That morning, Sgt. Foulk found himself on a high ridge overlooking several Japanese machine gunners. Using his binoculars, he called out the location of the machine gun emplacements to his own unit.
The soldiers with Sgt. Foulk quickly dressed his wounds and slid him down the mountain. He received further care from medics and the field hospital. The Battle of Attu ended 24 hours later.
I took the binoculars and continued to observe the enemy positions, when — Bang! a bullet knocked me down, and I was through—. The shot, in addition to knocking me down, shattered my binoculars, as well as my eyes...
Twelve days later Leonard arrived to Letterman General Hospital at the Presidio of San Francisco. At Letterman, Sgt. Foulk received care for his injuries. Leonard had lost his sight in both eyes. As he recovered, Leonard joined a new program designed to provide mobility dogs for servicemen blinded in WWII. Although he was in the third class ever held by this organization, he was the first veteran to graduate. Leonard was paired with a German Shepard named Blondie. Blondie was a shelter dog specifically trainded as a guide dog for the blind.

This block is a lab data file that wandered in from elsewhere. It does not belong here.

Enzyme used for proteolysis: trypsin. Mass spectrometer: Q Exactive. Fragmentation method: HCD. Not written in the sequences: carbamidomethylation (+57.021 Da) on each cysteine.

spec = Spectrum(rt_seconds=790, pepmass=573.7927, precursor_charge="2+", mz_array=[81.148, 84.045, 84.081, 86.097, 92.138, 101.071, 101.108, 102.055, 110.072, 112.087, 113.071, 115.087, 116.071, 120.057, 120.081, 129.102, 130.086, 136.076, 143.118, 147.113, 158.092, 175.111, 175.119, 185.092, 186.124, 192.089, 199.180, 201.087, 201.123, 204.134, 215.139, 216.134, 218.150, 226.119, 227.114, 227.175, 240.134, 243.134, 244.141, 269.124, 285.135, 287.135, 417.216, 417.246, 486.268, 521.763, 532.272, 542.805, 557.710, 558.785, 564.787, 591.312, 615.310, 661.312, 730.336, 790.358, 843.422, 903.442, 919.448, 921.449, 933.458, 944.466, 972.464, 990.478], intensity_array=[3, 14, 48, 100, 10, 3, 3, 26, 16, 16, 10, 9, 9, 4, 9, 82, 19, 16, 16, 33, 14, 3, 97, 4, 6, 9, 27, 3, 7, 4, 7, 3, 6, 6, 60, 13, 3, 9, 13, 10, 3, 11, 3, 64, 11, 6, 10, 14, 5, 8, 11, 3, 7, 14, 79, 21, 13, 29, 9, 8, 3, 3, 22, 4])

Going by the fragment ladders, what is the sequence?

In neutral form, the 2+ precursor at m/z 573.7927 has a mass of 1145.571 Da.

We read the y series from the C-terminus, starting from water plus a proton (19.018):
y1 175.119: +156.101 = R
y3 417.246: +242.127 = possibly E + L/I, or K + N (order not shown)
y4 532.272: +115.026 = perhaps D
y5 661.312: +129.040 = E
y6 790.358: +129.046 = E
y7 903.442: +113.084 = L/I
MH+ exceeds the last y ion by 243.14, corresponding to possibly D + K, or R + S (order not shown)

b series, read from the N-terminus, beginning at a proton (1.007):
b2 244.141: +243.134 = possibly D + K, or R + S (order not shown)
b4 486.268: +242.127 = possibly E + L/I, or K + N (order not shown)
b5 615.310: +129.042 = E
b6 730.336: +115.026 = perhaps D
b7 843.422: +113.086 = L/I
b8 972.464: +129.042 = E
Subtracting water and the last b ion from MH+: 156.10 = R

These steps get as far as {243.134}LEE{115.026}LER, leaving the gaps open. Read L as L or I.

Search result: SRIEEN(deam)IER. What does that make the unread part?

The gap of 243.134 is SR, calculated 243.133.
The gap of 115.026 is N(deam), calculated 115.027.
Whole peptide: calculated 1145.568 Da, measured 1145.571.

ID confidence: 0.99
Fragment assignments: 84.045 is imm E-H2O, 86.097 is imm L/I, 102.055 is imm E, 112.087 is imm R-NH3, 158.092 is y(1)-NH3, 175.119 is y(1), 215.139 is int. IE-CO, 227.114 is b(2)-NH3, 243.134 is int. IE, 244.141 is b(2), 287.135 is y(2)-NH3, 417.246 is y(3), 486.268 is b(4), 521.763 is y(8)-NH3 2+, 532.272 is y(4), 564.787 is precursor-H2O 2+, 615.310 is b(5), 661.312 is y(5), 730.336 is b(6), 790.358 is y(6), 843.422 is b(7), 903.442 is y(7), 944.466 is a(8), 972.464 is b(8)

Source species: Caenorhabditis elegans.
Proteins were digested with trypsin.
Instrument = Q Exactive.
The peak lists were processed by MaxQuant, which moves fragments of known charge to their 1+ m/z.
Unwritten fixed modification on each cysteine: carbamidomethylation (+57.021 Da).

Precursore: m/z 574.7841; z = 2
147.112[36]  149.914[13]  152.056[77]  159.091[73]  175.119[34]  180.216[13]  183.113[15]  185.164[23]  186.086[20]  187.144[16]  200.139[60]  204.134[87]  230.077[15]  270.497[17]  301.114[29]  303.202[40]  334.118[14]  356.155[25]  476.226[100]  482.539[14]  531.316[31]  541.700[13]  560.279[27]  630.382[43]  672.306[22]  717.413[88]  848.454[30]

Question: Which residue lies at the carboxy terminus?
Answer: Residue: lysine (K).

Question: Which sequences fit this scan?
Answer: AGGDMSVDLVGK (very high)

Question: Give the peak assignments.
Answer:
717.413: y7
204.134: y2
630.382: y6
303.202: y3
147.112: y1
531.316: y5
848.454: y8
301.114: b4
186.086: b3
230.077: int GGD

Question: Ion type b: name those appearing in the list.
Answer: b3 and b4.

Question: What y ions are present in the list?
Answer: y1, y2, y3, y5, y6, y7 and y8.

Nothing has changed. Everything is just as it was before, only you can't see.
In the weeks to come, Sgt. Foulk learned to navigate the world without the aid of his sight. He learned how to fold bills to identify their denominations. And he learned to navigate the world around him through touch, sound and with the aid of his best pal, Blondie.
I felt close to this dog that was to be my very own. “Blondie’’ became my roommate... We began to work in the larger cities where there were revolving doors to conquer—elevators, and up and down long flights of steps. In short, any place we might wish to go. Hazards and obstacles were especially picked out for us, and my ‘‘Blondie” knew how to negotiate them all.
In 1944, Sgt. Foulk was awarded with a Purple Heart and the Bronze Star at the Presidio.